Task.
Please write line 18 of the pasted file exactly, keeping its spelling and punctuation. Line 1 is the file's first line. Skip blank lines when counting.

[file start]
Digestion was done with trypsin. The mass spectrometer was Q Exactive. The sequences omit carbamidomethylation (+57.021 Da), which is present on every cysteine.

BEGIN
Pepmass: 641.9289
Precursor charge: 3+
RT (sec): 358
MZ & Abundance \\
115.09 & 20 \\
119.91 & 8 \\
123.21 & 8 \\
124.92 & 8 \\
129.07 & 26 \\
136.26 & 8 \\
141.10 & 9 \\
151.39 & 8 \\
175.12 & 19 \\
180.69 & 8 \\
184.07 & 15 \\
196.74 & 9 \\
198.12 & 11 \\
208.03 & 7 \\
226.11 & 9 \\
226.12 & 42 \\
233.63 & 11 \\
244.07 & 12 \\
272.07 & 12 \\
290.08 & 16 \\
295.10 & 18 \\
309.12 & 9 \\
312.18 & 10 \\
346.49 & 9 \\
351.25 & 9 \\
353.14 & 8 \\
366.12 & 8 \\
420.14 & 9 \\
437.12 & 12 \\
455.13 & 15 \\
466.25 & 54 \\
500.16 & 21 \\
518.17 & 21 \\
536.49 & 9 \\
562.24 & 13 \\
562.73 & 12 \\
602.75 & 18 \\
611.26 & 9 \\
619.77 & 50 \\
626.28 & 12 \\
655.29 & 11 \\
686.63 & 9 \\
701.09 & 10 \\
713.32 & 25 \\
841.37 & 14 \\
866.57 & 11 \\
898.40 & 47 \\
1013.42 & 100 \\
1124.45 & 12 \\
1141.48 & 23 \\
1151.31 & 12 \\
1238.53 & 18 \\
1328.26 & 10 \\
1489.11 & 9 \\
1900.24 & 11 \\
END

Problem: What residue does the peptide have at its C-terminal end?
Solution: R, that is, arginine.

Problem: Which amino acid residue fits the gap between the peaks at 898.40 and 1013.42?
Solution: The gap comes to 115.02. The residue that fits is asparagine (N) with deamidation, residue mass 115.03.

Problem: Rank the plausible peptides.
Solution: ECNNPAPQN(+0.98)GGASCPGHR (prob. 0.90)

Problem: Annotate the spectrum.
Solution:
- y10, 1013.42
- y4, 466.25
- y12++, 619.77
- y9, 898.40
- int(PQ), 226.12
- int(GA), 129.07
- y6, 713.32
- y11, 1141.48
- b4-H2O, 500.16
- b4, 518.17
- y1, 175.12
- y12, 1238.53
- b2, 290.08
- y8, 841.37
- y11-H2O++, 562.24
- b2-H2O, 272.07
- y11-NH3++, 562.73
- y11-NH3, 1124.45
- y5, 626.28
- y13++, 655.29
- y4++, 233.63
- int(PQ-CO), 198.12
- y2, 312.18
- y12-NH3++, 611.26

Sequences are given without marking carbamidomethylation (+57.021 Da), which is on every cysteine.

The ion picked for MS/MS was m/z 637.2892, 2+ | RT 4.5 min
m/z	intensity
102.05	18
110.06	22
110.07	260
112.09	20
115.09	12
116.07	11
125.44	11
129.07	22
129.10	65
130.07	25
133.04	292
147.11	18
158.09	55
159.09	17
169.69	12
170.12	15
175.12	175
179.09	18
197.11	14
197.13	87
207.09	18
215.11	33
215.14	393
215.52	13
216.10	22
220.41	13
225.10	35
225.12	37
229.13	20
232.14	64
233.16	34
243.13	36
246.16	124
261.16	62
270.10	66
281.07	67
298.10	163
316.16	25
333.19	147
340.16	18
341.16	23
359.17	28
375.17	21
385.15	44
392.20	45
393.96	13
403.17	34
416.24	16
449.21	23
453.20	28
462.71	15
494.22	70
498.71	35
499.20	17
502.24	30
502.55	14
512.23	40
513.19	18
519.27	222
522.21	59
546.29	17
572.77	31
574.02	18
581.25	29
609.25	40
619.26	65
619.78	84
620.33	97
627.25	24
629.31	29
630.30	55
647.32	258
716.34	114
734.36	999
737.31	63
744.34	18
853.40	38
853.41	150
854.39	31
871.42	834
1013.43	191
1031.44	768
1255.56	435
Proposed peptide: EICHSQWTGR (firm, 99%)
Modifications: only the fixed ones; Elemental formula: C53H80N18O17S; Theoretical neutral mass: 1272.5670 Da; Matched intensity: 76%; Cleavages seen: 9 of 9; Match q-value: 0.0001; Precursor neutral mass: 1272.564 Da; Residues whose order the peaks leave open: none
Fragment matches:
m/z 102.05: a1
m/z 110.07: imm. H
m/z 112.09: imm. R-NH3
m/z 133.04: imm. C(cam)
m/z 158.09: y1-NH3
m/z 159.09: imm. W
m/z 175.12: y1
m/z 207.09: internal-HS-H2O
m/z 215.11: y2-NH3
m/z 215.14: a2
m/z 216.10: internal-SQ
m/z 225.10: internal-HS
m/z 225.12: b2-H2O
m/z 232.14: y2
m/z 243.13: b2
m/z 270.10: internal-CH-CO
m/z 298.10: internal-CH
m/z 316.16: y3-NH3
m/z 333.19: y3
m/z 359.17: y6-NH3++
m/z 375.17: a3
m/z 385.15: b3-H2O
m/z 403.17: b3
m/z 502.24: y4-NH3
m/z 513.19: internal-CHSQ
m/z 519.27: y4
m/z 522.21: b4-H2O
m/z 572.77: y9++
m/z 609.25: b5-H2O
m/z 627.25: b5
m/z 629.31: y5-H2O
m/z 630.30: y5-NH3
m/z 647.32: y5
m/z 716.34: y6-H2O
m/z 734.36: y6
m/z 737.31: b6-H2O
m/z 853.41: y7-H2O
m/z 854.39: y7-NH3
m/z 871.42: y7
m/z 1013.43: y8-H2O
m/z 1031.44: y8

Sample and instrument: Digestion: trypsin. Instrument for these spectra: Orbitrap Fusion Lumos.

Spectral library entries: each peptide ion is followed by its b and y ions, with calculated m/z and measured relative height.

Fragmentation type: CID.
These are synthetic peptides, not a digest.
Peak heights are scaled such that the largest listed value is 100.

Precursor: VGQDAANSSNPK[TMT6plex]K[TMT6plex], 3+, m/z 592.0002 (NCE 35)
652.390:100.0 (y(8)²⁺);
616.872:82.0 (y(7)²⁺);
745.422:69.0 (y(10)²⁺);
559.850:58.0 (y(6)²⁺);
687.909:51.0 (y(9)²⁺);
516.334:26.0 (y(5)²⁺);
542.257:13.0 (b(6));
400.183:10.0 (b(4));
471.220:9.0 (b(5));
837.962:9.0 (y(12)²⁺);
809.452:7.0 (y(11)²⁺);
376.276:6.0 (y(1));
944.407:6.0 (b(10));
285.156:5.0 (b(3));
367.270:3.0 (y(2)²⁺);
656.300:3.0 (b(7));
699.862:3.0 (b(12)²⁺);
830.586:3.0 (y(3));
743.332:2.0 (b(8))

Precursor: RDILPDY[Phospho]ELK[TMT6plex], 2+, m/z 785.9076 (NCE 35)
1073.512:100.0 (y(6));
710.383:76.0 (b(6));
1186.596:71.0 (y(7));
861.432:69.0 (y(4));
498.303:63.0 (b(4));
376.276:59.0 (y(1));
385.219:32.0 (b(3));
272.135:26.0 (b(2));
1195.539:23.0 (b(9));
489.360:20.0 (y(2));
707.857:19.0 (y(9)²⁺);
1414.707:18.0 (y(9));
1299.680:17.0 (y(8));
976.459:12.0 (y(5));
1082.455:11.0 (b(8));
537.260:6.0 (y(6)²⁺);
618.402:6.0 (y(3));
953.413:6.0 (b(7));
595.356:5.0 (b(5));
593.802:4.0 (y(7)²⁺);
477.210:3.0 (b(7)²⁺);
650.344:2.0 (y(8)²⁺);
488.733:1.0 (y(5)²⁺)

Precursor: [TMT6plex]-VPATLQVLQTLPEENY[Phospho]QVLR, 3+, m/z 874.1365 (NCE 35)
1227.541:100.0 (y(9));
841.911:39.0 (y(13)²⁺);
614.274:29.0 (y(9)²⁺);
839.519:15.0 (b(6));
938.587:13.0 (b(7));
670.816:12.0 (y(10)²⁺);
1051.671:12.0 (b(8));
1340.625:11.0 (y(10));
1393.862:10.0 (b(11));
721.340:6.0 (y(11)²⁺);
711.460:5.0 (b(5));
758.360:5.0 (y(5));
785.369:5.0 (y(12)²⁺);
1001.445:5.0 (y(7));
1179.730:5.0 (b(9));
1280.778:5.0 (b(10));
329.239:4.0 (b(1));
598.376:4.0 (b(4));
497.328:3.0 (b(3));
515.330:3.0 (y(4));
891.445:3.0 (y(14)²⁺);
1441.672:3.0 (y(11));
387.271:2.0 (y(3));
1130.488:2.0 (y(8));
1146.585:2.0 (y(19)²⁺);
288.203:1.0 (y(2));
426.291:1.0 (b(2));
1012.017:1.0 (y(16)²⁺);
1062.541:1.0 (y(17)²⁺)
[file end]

196.74 & 9 \\